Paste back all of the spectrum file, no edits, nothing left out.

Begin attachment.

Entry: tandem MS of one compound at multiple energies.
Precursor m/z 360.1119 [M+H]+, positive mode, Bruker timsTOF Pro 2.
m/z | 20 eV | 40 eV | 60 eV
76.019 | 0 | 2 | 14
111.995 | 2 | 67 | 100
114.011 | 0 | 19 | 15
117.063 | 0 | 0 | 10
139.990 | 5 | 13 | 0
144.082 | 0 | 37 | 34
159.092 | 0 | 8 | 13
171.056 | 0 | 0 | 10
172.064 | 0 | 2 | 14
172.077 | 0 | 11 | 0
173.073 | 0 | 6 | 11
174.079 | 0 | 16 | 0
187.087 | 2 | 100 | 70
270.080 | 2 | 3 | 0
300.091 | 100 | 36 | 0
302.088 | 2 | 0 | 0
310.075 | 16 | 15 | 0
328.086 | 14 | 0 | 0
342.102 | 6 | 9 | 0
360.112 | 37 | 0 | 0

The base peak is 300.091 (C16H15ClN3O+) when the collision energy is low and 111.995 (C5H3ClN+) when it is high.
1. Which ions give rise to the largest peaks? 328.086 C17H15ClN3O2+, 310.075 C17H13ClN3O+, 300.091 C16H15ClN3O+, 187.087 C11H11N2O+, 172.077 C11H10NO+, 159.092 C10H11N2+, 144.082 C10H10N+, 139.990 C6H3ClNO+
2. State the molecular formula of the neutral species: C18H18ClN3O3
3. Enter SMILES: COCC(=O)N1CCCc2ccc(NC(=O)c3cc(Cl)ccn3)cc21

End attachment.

Entry: tandem MS of one compound at multiple energies.
Precursor m/z 360.1119 [M+H]+, positive mode, Bruker timsTOF Pro 2.
m/z | 20 eV | 40 eV | 60 eV
76.019 | 0 | 2 | 14
111.995 | 2 | 67 | 100
114.011 | 0 | 19 | 15
117.063 | 0 | 0 | 10
139.990 | 5 | 13 | 0
144.082 | 0 | 37 | 34
159.092 | 0 | 8 | 13
171.056 | 0 | 0 | 10
172.064 | 0 | 2 | 14
172.077 | 0 | 11 | 0
173.073 | 0 | 6 | 11
174.079 | 0 | 16 | 0
187.087 | 2 | 100 | 70
270.080 | 2 | 3 | 0
300.091 | 100 | 36 | 0
302.088 | 2 | 0 | 0
310.075 | 16 | 15 | 0
328.086 | 14 | 0 | 0
342.102 | 6 | 9 | 0
360.112 | 37 | 0 | 0

The base peak is 300.091 (C16H15ClN3O+) when the collision energy is low and 111.995 (C5H3ClN+) when it is high.
1. Which ions give rise to the largest peaks? 328.086 C17H15ClN3O2+, 310.075 C17H13ClN3O+, 300.091 C16H15ClN3O+, 187.087 C11H11N2O+, 172.077 C11H10NO+, 159.092 C10H11N2+, 144.082 C10H10N+, 139.990 C6H3ClNO+
2. State the molecular formula of the neutral species: C18H18ClN3O3
3. Enter SMILES: COCC(=O)N1CCCc2ccc(NC(=O)c3cc(Cl)ccn3)cc21